A patient receives a shot in the first-stage safety study clinical trial of a potential vaccine for COVID-19. File/ AP
COVID-19 has caused immeasurable damage to health and economy globally, but it should not be allowed to shake away the confidence of humanity, which has successfully conquered several such adversities before.
Solidarity is the key word and there is nothing that cannot be achieved when everyone joins hands and deals with the mysterious enemy together.
To a world battered by negative news day in and day out, the positive signals are that scientists are working at breakneck speed to develop a vaccine for COVID-19, which has killed more than 300,000 people worldwide and pummelled economies.
From the US to Europe to Asia, national and local governments are already easing lockdown orders to get people back to work — while fretting over a possible second wave of infections.
Increased freedom of movement means an increased risk of contracting the virus, and so national labs and private firms are working hard to find the right formula for a vaccine.
The European Union’s medicines agency has already offered some hope saying one could be ready in a year, based on data from clinical trials already underway.
The US government even plans to stockpile hundreds of millions of doses of vaccines that are under development to combat the novel coronavirus with the goal of having one or more vaccines ready to deploy by the end of the year.
The experimental vaccine, known as ChAdOx1 nCoV-19, is one of the front runners in the global race to provide protection against the new coronavirus causing the COVID-19 pandemic.
Adrian Hill, director of Oxford’s Jenner Institute, which has teamed up with the drugmaker AstraZeneca to develop that vaccine, has indicated that it will be priced to allow as wide as possible access to it, if it proves successful, and will be made at huge scale to keep costs down and supply up.
While all these developments add a little cheer to an otherwise tense situation all around, it should be kept in mind that any effective vaccine should be made available to every human being.
More than 140 world leaders, experts and elders who have made an unprecedented call for guarantees that COVID-19 vaccines, diagnostics, tests and treatments will be provided free of charge to everyone, everywhere are absolutely right in demanding so.
The letter, which marks the most ambitious position yet set out by world leaders on a COVID-19 vaccine, demands that all vaccines, treatments and tests be patent-free, mass produced, distributed fairly and made available to all people, in all countries, free of charge.
The leaders recognise that progress is being made and that many countries and international organisations are cooperating multilaterally on research and development, funding and access, including the welcome $8 billion pledged on May 4 at the European Union’s international pledging marathon.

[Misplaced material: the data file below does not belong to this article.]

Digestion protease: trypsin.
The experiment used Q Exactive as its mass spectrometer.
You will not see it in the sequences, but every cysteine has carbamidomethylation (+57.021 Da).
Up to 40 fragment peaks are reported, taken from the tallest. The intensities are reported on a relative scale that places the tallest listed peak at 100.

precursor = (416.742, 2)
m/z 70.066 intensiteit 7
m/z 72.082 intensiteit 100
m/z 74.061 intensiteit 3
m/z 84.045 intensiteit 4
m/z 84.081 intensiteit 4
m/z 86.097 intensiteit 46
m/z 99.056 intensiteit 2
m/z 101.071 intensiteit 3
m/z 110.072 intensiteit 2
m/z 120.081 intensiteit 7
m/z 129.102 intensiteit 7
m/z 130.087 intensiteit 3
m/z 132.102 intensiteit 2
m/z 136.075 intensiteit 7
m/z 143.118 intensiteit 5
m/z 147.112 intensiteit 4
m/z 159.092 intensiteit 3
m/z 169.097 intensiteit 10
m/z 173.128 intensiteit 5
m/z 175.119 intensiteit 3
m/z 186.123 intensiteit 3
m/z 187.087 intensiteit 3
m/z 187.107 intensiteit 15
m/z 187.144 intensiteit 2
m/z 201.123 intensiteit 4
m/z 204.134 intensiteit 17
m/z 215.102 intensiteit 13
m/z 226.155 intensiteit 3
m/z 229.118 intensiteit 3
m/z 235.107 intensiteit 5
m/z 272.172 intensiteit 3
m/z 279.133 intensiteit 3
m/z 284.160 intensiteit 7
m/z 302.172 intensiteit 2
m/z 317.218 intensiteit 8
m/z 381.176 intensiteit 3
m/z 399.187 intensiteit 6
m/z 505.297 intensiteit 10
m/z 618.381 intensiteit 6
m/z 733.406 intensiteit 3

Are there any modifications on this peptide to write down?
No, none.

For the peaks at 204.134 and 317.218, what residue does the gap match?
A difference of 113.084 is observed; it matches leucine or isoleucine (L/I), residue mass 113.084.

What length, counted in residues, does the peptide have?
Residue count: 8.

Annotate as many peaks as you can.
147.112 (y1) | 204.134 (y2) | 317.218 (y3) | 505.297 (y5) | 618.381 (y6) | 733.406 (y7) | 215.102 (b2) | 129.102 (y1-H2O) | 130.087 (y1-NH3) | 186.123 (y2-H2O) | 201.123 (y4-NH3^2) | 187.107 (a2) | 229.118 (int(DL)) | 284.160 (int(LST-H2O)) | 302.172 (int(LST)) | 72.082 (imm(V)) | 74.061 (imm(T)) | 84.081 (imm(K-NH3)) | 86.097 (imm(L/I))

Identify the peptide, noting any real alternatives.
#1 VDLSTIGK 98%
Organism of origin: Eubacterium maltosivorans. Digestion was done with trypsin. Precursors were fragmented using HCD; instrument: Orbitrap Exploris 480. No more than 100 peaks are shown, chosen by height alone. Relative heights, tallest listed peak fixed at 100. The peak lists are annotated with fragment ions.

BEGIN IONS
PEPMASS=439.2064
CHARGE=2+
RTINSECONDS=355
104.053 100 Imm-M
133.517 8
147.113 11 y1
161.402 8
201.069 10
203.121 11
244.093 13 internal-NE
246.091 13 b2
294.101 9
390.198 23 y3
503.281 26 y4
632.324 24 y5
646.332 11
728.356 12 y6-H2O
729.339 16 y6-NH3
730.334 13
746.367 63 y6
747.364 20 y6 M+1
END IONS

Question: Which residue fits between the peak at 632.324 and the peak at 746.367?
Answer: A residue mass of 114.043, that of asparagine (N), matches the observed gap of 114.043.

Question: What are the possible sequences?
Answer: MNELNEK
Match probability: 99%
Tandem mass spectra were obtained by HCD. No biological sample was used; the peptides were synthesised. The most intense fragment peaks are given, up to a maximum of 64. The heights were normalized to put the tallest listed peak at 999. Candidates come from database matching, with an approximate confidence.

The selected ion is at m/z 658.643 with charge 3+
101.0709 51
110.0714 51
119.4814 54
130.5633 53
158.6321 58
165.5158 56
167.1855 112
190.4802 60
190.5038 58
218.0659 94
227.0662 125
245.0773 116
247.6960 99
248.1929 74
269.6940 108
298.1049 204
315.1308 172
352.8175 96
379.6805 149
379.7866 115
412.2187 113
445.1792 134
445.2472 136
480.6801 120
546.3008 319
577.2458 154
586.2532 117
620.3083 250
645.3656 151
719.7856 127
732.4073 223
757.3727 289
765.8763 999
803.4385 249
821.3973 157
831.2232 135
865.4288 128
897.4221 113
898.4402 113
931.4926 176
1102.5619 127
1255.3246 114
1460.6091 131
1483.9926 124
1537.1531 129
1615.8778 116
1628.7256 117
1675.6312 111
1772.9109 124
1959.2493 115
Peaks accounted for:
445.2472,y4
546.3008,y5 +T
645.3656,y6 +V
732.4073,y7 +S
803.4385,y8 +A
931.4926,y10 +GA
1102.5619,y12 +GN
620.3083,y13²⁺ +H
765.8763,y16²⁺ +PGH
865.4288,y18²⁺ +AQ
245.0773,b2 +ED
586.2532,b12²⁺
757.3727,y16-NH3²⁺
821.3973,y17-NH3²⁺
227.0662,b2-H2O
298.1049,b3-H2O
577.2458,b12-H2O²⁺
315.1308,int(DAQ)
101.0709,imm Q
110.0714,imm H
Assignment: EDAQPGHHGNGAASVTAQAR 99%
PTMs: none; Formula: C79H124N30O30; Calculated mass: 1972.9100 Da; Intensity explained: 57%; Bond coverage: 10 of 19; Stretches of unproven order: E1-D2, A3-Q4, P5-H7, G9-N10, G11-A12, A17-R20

However, as many countries and companies are proceeding with unprecedented speed to develop an effective vaccine, concrete commitments are essential to ensure that it is made affordable and available to all in the quickest possible time.
Billions of people today await a vaccine that is our best hope of ending this pandemic, as Cyril Ramaphosa, President of South Africa, points out. The COVID-19 vaccine must be patent-free, rapidly made and distributed, and free for all. All the science must be shared between governments. Nobody should be pushed to the back of the vaccine queue because of where they live or what they earn.
About 100 research groups are pursuing vaccines with nearly a dozen in early stages of human trials or poised to start. It’s a crowded field, but researchers say that only increases the odds that a few might overcome the many obstacles that remain.
It’s best to avoid certain painkillers before and after getting a COVID-19 vaccine, unless you routinely take them for a medical condition.
The UAE’s management of the COVID-19 pandemic is a balance between maintaining the safety of the community, restoring normalcy, resuming economic activities and accelerating production in various vital sectors.
The US Centers for Disease Control and Prevention (CDC) said on Wednesday the vaccines have been shown to prevent symptomatic COVID-19, thought to play a greater role in the transmission of the virus than asymptomatic disease.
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